Thursday, June 11, 2009

Corporate data security: You’re gonna need more than a policy

An alarming number of employees are ignoring data security policies and are routinely engaging in activities that could put their employer at risk, according to a survey released by Ponemon Institute Wednesday.

According to survey results, the most frequent data security offenses were employees copying secure data to USB drives, turning off security settings in mobile devices like laptops and sharing passwords. All offenses that have the potential to put a company’s data at risk.

Of the 967 IT professionals surveyed, around 69% said they copied confidential company data to USB sticks, even though they knew it was against the rules. Still worse, some employees admit that they lost USB sticks housing company data, but failed to report it immediately.

Another disturbing trend is the amount of workers engaging in online activities that raise the risk of infecting company computers with malicious software.

About 31% of respondents engaged in social-networking practices on the Web from work PCs and around 53% said they downloaded personal software on company PCs, increasing the risk of spreading malware in the workplace, according to the research.

“Mobile technologies that let employees do more while on the road are contributing to the issue, said Larry Ponemon, chairman and founder of Ponemon Institute, in a blog entry. As the use of mobile devices grows, the inability to enforce data security policies could increase the possibility of data breaches. "I’m seeing a confluence of conditions that appear to be contributing to this challenge to data integrity," he said.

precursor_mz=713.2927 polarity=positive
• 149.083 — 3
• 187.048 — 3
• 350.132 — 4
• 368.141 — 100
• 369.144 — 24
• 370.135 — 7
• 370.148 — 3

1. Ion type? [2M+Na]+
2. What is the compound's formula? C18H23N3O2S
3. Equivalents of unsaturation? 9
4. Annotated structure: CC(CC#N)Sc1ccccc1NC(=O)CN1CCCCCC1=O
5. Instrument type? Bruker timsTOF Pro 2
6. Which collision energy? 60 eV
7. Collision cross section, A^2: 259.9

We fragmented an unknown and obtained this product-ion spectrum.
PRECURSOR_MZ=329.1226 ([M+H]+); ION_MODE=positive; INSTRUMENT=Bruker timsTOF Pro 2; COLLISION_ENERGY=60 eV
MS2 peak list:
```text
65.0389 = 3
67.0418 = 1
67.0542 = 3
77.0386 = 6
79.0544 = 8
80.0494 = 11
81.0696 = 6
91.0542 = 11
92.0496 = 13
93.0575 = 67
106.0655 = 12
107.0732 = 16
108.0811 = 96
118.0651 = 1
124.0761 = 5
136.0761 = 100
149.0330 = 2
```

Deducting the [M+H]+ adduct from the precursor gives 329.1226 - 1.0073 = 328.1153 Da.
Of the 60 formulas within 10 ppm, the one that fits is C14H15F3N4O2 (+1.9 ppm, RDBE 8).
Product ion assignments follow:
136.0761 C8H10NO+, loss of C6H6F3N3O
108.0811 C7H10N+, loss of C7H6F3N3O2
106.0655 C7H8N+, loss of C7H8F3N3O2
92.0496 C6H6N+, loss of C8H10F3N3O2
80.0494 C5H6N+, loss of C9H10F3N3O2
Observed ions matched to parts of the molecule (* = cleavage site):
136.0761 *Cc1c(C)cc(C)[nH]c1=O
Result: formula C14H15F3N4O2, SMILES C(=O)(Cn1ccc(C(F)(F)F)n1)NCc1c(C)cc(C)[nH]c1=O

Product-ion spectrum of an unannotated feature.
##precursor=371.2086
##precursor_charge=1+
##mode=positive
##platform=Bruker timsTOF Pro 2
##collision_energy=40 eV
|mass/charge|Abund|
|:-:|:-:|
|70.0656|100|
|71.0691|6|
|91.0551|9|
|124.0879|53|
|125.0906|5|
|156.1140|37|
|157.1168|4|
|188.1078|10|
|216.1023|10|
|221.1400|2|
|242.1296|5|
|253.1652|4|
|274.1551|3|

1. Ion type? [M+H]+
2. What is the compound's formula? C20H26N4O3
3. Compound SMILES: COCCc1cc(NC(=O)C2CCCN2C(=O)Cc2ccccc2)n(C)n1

Over half (58%) of the IT professionals surveyed put the blame on companies for failing to provide employees with adequate data security awareness and training. About 57% also said their company’s data protection policies were ineffective and 43% said there was poor communication and enforcement of data security policies.

“The Ponemon Institute believes these results show overall lack of urgency by companies on the need to address data security. Unfortunately, our studies have also shown that it often takes a data breach incident before an organization will finally get their wake-up call and take data security seriously.” (Dr. Ponemon’s blog)

Like the survey results showed, it’s going to take more than just a policy to ensure that your company’s data is secure and protected. Read some of these past posts for more information on not only setting up a data security policy, but also training employees on how to keep your company safe:

Employee anti-phishing training, one scam at a time

Six tips for setting up a computer security policy

Employee security training: Spam 101

Employee security training: How to catch ‘phish’

Disgruntled Chrysler employee fired after Internet post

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